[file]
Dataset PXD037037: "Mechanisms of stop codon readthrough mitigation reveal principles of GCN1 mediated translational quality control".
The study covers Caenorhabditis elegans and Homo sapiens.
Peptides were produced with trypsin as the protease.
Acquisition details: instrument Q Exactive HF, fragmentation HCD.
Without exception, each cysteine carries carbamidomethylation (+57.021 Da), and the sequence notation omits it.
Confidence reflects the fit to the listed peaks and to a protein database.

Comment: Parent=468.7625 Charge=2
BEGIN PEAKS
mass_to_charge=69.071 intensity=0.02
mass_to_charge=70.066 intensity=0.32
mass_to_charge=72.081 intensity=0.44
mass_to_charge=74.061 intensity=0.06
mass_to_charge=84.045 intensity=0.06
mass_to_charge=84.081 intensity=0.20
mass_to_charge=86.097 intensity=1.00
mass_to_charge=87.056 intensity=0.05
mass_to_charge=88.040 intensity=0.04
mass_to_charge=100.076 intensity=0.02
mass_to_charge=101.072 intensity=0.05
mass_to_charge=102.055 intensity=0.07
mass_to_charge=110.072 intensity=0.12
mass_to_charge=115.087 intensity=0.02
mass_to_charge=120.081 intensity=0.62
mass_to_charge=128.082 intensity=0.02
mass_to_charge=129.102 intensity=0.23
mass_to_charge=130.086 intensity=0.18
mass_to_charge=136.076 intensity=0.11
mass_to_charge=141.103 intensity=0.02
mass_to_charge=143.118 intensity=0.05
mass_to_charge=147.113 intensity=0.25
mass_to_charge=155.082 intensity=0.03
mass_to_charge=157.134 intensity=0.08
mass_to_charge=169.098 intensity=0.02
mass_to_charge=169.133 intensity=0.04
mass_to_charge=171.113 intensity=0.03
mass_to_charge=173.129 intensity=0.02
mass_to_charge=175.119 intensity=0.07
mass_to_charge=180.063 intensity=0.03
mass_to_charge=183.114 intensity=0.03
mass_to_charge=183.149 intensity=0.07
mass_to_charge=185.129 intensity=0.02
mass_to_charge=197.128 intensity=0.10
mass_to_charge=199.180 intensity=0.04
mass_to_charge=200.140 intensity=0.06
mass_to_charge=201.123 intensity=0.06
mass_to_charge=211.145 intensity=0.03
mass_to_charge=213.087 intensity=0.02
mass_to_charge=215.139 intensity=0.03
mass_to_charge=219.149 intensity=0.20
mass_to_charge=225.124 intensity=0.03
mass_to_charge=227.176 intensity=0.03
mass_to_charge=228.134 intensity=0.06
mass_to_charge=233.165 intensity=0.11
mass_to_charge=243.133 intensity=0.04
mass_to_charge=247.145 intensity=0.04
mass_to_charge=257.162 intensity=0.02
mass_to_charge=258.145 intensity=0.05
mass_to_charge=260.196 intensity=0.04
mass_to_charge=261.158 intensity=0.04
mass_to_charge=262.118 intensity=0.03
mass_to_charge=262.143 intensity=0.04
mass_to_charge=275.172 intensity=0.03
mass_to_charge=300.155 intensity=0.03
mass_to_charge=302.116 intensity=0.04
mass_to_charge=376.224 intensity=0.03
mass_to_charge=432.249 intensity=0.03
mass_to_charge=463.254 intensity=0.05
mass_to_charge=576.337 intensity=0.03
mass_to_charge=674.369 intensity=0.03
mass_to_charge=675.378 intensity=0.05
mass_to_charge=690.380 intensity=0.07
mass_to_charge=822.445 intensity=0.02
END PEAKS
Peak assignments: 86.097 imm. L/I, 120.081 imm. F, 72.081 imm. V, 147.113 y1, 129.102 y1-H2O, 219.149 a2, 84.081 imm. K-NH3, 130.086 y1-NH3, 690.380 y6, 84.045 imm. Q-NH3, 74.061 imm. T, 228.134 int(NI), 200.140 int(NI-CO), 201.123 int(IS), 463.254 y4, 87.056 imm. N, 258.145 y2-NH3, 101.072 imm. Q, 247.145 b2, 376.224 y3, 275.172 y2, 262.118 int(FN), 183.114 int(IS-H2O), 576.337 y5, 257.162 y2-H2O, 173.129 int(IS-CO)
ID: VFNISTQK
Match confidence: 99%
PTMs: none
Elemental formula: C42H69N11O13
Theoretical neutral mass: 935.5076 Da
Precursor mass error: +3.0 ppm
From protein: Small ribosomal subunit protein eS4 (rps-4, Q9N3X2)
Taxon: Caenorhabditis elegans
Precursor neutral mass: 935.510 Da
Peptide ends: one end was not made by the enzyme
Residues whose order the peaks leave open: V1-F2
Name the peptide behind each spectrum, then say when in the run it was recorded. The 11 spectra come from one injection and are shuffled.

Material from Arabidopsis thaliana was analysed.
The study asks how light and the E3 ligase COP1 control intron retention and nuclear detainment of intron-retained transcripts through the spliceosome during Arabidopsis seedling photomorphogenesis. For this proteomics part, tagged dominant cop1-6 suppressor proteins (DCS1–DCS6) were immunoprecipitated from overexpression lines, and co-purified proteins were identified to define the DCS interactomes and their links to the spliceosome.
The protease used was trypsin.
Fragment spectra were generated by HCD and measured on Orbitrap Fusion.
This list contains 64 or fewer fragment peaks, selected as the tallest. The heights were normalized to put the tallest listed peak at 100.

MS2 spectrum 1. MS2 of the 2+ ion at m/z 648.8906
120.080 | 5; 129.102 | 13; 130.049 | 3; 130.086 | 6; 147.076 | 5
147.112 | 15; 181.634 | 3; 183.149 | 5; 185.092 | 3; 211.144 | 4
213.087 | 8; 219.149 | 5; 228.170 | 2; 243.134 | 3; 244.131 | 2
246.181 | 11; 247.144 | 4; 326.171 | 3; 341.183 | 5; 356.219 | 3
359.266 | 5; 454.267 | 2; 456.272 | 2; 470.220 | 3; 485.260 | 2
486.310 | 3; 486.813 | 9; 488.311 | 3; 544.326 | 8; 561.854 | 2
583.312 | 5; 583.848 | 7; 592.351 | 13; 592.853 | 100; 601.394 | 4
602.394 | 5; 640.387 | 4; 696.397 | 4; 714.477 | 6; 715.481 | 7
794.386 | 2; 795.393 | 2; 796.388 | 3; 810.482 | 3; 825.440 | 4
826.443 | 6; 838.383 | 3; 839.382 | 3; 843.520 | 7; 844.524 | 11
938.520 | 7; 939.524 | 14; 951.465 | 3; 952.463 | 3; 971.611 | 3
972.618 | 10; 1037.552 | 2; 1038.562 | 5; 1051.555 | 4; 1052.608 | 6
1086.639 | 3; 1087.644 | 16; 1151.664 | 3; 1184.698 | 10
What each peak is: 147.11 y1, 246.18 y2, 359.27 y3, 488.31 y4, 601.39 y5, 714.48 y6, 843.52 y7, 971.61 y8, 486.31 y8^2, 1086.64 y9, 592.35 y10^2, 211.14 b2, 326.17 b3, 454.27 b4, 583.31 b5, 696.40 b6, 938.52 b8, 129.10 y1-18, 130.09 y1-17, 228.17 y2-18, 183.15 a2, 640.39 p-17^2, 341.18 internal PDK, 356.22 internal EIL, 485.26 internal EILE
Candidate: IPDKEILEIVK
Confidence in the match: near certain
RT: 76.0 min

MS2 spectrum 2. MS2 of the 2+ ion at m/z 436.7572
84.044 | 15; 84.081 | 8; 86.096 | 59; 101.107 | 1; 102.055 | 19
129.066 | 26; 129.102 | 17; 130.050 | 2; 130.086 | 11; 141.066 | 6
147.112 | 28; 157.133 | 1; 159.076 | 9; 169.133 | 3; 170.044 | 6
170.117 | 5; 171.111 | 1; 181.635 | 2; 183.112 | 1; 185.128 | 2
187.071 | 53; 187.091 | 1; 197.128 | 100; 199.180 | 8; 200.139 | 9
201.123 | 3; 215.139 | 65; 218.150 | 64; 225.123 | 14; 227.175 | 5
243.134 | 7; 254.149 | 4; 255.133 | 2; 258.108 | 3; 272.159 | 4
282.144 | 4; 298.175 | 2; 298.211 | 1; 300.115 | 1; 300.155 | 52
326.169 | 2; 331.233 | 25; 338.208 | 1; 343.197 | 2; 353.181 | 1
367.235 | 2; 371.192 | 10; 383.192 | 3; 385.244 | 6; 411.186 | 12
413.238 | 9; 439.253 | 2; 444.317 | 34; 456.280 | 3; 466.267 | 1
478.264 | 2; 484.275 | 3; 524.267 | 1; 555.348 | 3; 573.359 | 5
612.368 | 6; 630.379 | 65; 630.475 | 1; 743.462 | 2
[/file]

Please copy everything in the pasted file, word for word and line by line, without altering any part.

Dataset PXD037037: "Mechanisms of stop codon readthrough mitigation reveal principles of GCN1 mediated translational quality control".
The study covers Caenorhabditis elegans and Homo sapiens.
Peptides were produced with trypsin as the protease.
Acquisition details: instrument Q Exactive HF, fragmentation HCD.
Without exception, each cysteine carries carbamidomethylation (+57.021 Da), and the sequence notation omits it.
Confidence reflects the fit to the listed peaks and to a protein database.

Comment: Parent=468.7625 Charge=2
BEGIN PEAKS
mass_to_charge=69.071 intensity=0.02
mass_to_charge=70.066 intensity=0.32
mass_to_charge=72.081 intensity=0.44
mass_to_charge=74.061 intensity=0.06
mass_to_charge=84.045 intensity=0.06
mass_to_charge=84.081 intensity=0.20
mass_to_charge=86.097 intensity=1.00
mass_to_charge=87.056 intensity=0.05
mass_to_charge=88.040 intensity=0.04
mass_to_charge=100.076 intensity=0.02
mass_to_charge=101.072 intensity=0.05
mass_to_charge=102.055 intensity=0.07
mass_to_charge=110.072 intensity=0.12
mass_to_charge=115.087 intensity=0.02
mass_to_charge=120.081 intensity=0.62
mass_to_charge=128.082 intensity=0.02
mass_to_charge=129.102 intensity=0.23
mass_to_charge=130.086 intensity=0.18
mass_to_charge=136.076 intensity=0.11
mass_to_charge=141.103 intensity=0.02
mass_to_charge=143.118 intensity=0.05
mass_to_charge=147.113 intensity=0.25
mass_to_charge=155.082 intensity=0.03
mass_to_charge=157.134 intensity=0.08
mass_to_charge=169.098 intensity=0.02
mass_to_charge=169.133 intensity=0.04
mass_to_charge=171.113 intensity=0.03
mass_to_charge=173.129 intensity=0.02
mass_to_charge=175.119 intensity=0.07
mass_to_charge=180.063 intensity=0.03
mass_to_charge=183.114 intensity=0.03
mass_to_charge=183.149 intensity=0.07
mass_to_charge=185.129 intensity=0.02
mass_to_charge=197.128 intensity=0.10
mass_to_charge=199.180 intensity=0.04
mass_to_charge=200.140 intensity=0.06
mass_to_charge=201.123 intensity=0.06
mass_to_charge=211.145 intensity=0.03
mass_to_charge=213.087 intensity=0.02
mass_to_charge=215.139 intensity=0.03
mass_to_charge=219.149 intensity=0.20
mass_to_charge=225.124 intensity=0.03
mass_to_charge=227.176 intensity=0.03
mass_to_charge=228.134 intensity=0.06
mass_to_charge=233.165 intensity=0.11
mass_to_charge=243.133 intensity=0.04
mass_to_charge=247.145 intensity=0.04
mass_to_charge=257.162 intensity=0.02
mass_to_charge=258.145 intensity=0.05
mass_to_charge=260.196 intensity=0.04
mass_to_charge=261.158 intensity=0.04
mass_to_charge=262.118 intensity=0.03
mass_to_charge=262.143 intensity=0.04
mass_to_charge=275.172 intensity=0.03
mass_to_charge=300.155 intensity=0.03
mass_to_charge=302.116 intensity=0.04
mass_to_charge=376.224 intensity=0.03
mass_to_charge=432.249 intensity=0.03
mass_to_charge=463.254 intensity=0.05
mass_to_charge=576.337 intensity=0.03
mass_to_charge=674.369 intensity=0.03
mass_to_charge=675.378 intensity=0.05
mass_to_charge=690.380 intensity=0.07
mass_to_charge=822.445 intensity=0.02
END PEAKS
Peak assignments: 86.097 imm. L/I, 120.081 imm. F, 72.081 imm. V, 147.113 y1, 129.102 y1-H2O, 219.149 a2, 84.081 imm. K-NH3, 130.086 y1-NH3, 690.380 y6, 84.045 imm. Q-NH3, 74.061 imm. T, 228.134 int(NI), 200.140 int(NI-CO), 201.123 int(IS), 463.254 y4, 87.056 imm. N, 258.145 y2-NH3, 101.072 imm. Q, 247.145 b2, 376.224 y3, 275.172 y2, 262.118 int(FN), 183.114 int(IS-H2O), 576.337 y5, 257.162 y2-H2O, 173.129 int(IS-CO)
ID: VFNISTQK
Match confidence: 99%
PTMs: none
Elemental formula: C42H69N11O13
Theoretical neutral mass: 935.5076 Da
Precursor mass error: +3.0 ppm
From protein: Small ribosomal subunit protein eS4 (rps-4, Q9N3X2)
Taxon: Caenorhabditis elegans
Precursor neutral mass: 935.510 Da
Peptide ends: one end was not made by the enzyme
Residues whose order the peaks leave open: V1-F2
Name the peptide behind each spectrum, then say when in the run it was recorded. The 11 spectra come from one injection and are shuffled.

Material from Arabidopsis thaliana was analysed.
The study asks how light and the E3 ligase COP1 control intron retention and nuclear detainment of intron-retained transcripts through the spliceosome during Arabidopsis seedling photomorphogenesis. For this proteomics part, tagged dominant cop1-6 suppressor proteins (DCS1–DCS6) were immunoprecipitated from overexpression lines, and co-purified proteins were identified to define the DCS interactomes and their links to the spliceosome.
The protease used was trypsin.
Fragment spectra were generated by HCD and measured on Orbitrap Fusion.
This list contains 64 or fewer fragment peaks, selected as the tallest. The heights were normalized to put the tallest listed peak at 100.

MS2 spectrum 1. MS2 of the 2+ ion at m/z 648.8906
120.080 | 5; 129.102 | 13; 130.049 | 3; 130.086 | 6; 147.076 | 5
147.112 | 15; 181.634 | 3; 183.149 | 5; 185.092 | 3; 211.144 | 4
213.087 | 8; 219.149 | 5; 228.170 | 2; 243.134 | 3; 244.131 | 2
246.181 | 11; 247.144 | 4; 326.171 | 3; 341.183 | 5; 356.219 | 3
359.266 | 5; 454.267 | 2; 456.272 | 2; 470.220 | 3; 485.260 | 2
486.310 | 3; 486.813 | 9; 488.311 | 3; 544.326 | 8; 561.854 | 2
583.312 | 5; 583.848 | 7; 592.351 | 13; 592.853 | 100; 601.394 | 4
602.394 | 5; 640.387 | 4; 696.397 | 4; 714.477 | 6; 715.481 | 7
794.386 | 2; 795.393 | 2; 796.388 | 3; 810.482 | 3; 825.440 | 4
826.443 | 6; 838.383 | 3; 839.382 | 3; 843.520 | 7; 844.524 | 11
938.520 | 7; 939.524 | 14; 951.465 | 3; 952.463 | 3; 971.611 | 3
972.618 | 10; 1037.552 | 2; 1038.562 | 5; 1051.555 | 4; 1052.608 | 6
1086.639 | 3; 1087.644 | 16; 1151.664 | 3; 1184.698 | 10
What each peak is: 147.11 y1, 246.18 y2, 359.27 y3, 488.31 y4, 601.39 y5, 714.48 y6, 843.52 y7, 971.61 y8, 486.31 y8^2, 1086.64 y9, 592.35 y10^2, 211.14 b2, 326.17 b3, 454.27 b4, 583.31 b5, 696.40 b6, 938.52 b8, 129.10 y1-18, 130.09 y1-17, 228.17 y2-18, 183.15 a2, 640.39 p-17^2, 341.18 internal PDK, 356.22 internal EIL, 485.26 internal EILE
Candidate: IPDKEILEIVK
Confidence in the match: near certain
RT: 76.0 min

MS2 spectrum 2. MS2 of the 2+ ion at m/z 436.7572
84.044 | 15; 84.081 | 8; 86.096 | 59; 101.107 | 1; 102.055 | 19
129.066 | 26; 129.102 | 17; 130.050 | 2; 130.086 | 11; 141.066 | 6
147.112 | 28; 157.133 | 1; 159.076 | 9; 169.133 | 3; 170.044 | 6
170.117 | 5; 171.111 | 1; 181.635 | 2; 183.112 | 1; 185.128 | 2
187.071 | 53; 187.091 | 1; 197.128 | 100; 199.180 | 8; 200.139 | 9
201.123 | 3; 215.139 | 65; 218.150 | 64; 225.123 | 14; 227.175 | 5
243.134 | 7; 254.149 | 4; 255.133 | 2; 258.108 | 3; 272.159 | 4
282.144 | 4; 298.175 | 2; 298.211 | 1; 300.115 | 1; 300.155 | 52
326.169 | 2; 331.233 | 25; 338.208 | 1; 343.197 | 2; 353.181 | 1
367.235 | 2; 371.192 | 10; 383.192 | 3; 385.244 | 6; 411.186 | 12
413.238 | 9; 439.253 | 2; 444.317 | 34; 456.280 | 3; 466.267 | 1
478.264 | 2; 484.275 | 3; 524.267 | 1; 555.348 | 3; 573.359 | 5
612.368 | 6; 630.379 | 65; 630.475 | 1; 743.462 | 2